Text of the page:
This is the final installment of my 2015 draft coverage. It’s my favorite part of the year, although a playoff run wouldn’t go amiss around here either if it comes to that some day. I would like to thank Corey Pronman, Cody Nickolet, Kirk Luedeke and all who spent time discussing the draft with me on the Lowdown over these months.
Corey Pronman is a helluva scouting service. He’s one of three national evaluators (Woodlief, Button) who fans find accessible and forthcoming during the year. All of these men have strong opinions and all of them back up their statements with sound reasoning. I thought it might be a nice idea to look at all three services and how they saw Edmonton’s picks BEFORE they were drafted (important for two reasons: first, how many players did they mention in their top 120, second what exactly did they say about him?).
- No. 1: Connor McDavid. Get used to this name; he could end up as one of the faces of hockey for the next 10 to 20 years. McDavid is one of the best pure skaters I’ve ever seen.
- No. 86: Ethan Bear. He’s a well-rounded prospect but doesn’t have standout attributes.
- Hon. Mention (101-125): Caleb Jones. He’s a gifted athlete who skates well, creates plays by himself and can make plays at both ends of the rink.
- Pronman about Reinhart: I thought the deal was equitable for both sides. Only thing I heard around AHL rinks for Griff was praise, even if it wasn’t “he’ll be a star dman” level.
Corey’s stuff is at ESPN, highly recommended. It’s like $3.33 a month or something. There’s miles more in his reports, I’ve used only a little for each player but Pronman has very good descriptions of player, skills and shortcomings. I’ve been reading scouting reports since the 1970’s and his are extremely thorough and an easy read.
- No. 1: Connor McDavid. Dynamic speed and acceleration. Has a top end separation gear that’s a blur.
- No. 81: Ethan Bear. Good skater, laser shot, sharp tape-to-tape passes. Needs to refine positioning.
- Woodlief about Reinhart (before the draft): Griffin Reinhart, is easily the biggest defender available at 6-4, 207 pounds, though he’s not naturally physical or aggressive. Reinhart is a workhorse who can be used on both special teams and soak up big minutes. He plays an extremely calm game with terrific four-way mobility and puck movement skills, and has strong bloodlines as the son of longtime NHL blue-liner Paul Reinhart.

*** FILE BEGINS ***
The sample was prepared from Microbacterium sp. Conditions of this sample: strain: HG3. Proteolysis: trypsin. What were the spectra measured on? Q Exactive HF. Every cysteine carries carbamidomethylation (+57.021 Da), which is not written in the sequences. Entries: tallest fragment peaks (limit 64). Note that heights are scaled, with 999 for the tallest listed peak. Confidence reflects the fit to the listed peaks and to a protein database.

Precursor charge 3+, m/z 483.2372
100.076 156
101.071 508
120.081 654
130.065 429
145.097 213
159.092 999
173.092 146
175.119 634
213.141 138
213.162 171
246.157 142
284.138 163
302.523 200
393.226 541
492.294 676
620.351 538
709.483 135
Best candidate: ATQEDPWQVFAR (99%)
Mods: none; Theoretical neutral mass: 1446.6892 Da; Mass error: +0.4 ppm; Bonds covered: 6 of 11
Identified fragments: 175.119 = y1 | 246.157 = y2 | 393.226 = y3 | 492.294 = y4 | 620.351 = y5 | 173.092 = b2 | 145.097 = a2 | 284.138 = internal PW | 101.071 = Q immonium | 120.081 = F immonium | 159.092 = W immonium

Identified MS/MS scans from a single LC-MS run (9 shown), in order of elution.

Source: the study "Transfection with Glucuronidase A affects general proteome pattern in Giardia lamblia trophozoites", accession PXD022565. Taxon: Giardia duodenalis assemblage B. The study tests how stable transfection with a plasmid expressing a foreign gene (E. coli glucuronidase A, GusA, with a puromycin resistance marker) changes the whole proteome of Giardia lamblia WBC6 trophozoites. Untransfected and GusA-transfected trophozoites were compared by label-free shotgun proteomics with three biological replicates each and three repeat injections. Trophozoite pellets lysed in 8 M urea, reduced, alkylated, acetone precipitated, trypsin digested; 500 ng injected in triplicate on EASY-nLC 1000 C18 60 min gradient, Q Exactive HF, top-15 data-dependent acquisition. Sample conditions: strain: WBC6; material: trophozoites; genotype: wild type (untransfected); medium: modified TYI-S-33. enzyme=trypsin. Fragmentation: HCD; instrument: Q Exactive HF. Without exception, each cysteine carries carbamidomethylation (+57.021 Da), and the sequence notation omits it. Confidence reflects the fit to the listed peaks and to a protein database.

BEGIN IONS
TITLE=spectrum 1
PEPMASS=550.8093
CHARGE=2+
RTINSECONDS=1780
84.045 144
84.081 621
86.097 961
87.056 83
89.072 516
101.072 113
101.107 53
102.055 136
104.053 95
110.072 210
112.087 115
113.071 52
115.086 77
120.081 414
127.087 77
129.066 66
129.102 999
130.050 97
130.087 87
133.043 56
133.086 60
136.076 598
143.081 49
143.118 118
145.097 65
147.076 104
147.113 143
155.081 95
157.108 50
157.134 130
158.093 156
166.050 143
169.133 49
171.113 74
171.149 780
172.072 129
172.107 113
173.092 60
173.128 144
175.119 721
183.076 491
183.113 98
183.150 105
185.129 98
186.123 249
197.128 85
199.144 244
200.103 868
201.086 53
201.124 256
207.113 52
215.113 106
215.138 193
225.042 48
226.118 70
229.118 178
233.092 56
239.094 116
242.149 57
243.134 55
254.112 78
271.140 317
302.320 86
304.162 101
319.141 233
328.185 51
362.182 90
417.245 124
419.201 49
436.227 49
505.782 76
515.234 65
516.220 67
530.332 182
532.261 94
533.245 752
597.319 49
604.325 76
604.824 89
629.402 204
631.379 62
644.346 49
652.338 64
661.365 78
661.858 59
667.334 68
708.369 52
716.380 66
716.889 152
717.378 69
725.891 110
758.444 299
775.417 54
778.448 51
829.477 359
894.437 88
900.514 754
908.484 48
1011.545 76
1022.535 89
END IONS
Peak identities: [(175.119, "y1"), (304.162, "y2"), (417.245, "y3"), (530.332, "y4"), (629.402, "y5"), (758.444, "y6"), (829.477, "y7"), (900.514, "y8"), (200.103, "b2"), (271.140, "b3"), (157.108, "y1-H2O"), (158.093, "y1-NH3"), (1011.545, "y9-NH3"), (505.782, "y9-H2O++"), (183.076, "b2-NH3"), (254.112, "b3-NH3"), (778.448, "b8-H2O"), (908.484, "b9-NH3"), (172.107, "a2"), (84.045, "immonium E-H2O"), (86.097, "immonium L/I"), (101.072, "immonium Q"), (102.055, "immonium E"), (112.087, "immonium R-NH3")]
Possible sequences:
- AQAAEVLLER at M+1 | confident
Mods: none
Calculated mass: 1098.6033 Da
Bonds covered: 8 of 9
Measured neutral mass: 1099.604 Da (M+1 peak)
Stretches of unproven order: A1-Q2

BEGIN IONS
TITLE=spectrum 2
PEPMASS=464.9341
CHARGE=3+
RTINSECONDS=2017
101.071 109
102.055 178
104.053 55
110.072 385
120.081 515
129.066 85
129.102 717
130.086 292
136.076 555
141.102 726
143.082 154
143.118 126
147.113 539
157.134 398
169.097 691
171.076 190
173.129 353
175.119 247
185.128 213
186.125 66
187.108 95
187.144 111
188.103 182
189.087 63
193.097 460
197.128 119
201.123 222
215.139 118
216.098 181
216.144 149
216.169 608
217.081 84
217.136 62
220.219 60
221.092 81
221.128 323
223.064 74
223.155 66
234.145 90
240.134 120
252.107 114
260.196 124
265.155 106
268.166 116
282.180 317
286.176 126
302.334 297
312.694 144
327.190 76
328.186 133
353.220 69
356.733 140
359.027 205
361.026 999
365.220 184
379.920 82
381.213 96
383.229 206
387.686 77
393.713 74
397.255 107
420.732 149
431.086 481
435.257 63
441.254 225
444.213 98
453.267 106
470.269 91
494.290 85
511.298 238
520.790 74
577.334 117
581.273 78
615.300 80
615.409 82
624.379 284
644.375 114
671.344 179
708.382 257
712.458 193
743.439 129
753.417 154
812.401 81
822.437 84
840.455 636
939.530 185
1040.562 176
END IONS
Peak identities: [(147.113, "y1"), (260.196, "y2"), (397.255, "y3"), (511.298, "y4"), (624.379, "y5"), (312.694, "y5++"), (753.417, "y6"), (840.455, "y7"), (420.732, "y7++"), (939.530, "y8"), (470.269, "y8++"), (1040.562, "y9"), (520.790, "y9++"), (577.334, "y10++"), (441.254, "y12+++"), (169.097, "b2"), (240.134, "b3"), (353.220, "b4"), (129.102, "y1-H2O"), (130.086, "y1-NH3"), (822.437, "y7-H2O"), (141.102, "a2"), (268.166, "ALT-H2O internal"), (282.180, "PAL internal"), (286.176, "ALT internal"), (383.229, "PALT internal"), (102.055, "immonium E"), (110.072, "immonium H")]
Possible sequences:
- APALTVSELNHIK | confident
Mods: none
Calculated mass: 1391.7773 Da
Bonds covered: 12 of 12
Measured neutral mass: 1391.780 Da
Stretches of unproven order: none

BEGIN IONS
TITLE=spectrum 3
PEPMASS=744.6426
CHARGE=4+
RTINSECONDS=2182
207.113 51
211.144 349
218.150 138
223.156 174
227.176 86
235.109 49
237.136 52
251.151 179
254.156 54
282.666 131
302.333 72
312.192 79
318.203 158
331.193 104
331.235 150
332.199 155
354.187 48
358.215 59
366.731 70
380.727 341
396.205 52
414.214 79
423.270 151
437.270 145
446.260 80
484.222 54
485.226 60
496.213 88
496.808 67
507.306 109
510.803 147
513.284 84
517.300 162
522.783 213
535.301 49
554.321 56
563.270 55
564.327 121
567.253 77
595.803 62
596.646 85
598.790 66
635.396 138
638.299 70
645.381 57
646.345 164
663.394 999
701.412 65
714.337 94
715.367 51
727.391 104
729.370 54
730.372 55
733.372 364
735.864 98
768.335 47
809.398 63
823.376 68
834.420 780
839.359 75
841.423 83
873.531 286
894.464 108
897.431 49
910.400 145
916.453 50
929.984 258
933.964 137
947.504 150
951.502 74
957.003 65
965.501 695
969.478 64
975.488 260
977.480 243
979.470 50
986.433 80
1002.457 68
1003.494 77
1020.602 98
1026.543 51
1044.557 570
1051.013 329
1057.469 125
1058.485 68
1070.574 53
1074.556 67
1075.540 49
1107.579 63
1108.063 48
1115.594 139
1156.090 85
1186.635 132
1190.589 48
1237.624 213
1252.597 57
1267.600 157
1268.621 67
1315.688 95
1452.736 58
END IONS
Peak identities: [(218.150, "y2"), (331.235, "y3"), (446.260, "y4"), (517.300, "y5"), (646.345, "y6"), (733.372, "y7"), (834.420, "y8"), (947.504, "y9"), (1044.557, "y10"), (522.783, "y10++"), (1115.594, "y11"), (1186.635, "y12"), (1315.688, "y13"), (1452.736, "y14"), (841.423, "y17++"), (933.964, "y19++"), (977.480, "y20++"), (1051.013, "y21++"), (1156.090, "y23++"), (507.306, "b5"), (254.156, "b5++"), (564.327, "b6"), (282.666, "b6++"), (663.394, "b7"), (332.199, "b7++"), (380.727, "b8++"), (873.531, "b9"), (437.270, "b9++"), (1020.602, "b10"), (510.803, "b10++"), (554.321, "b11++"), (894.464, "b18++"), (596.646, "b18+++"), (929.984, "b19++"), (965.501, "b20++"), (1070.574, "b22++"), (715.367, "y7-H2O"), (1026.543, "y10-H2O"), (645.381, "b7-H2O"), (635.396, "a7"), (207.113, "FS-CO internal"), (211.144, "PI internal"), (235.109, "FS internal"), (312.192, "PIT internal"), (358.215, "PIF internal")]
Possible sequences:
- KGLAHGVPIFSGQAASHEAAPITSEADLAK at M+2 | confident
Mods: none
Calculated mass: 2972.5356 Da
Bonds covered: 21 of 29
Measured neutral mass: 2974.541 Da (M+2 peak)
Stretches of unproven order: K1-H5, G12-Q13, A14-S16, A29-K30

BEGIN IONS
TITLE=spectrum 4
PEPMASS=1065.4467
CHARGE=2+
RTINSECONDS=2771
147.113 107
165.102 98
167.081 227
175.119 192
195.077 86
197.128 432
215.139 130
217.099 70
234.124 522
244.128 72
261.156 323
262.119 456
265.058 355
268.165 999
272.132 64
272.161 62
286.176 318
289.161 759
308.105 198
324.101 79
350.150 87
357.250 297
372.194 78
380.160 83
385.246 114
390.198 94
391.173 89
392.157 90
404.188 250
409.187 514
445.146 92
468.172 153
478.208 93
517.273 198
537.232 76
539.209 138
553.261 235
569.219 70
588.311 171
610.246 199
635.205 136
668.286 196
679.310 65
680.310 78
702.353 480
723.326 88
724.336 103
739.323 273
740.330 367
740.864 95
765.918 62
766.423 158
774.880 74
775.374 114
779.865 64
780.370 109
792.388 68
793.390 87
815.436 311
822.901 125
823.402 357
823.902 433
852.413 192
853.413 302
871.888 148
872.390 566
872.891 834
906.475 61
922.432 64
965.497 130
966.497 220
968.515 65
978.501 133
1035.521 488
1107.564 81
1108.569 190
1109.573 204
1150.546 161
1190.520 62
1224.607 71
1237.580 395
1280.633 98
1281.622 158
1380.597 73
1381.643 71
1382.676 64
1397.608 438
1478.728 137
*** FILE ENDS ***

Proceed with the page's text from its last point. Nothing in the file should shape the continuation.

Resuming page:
Woodlief is the gold standard and despite some misses over the years (Hemsky) would be my choice for ‘desert island’ scouting service. Woodlief and Red Line employ good people (Kirk Luedeke is a fabulous addition) and their scouting reports pull no punches. His service is more expensive but extremely worthwhile.
- No. 1: Connor McDavid. Two words; unprecedented speed. Skating speed, hand quickness and mental processing that he executes simultaneously to threaten defenders and create opportunities. He would be the first pick at every draft since Sidney Crosby in 2005, perhaps even in Crosby’s draft year.
- No. 77: Ethan Bear. There’s a lot of substance in his game. He doesn’t get himself into trouble, you earn everything you get when playing against him. Coming out of his own zone, he understands what the options are and these are things that will translate to the NHL.
- No. 81: Caleb Jones.
- No. 86: Ziyat Paigin.
- Button on Reinhart (before the draft): He has a an excellent understanding of the game with a composure and patience that may suggest a lack of urgency but don’t be confused, his competitive waters run deep and he’s capable of being aggressive and assertive when necessary. He is a very good skater with strong balance and agility and along with his size, he is extremely difficult to break down 1-1 and gain an advantage on. He uses his body effectively and doesn’t lose position and is capable of punishing opponents. His vision is very good, he sees the play unfolding, knows what his options are and is capable of doing this very quickly. He makes very good plays in all areas of the game and ones that gain advantages for his team. His offensive skills continue to evolve and he is increasingly confident creating offense. Griffin has an assuredness in his play and along with his skill and physical attributes, makes him a player who has a chance to be an impact player in the NHL.
My list of the Oilers Top 20 prospects for Summer 2015 is here and the entire organization’s prospect list and 2015-16 expectation is here. This ends my coverage of the 2015 entry draft, hope you enjoyed it!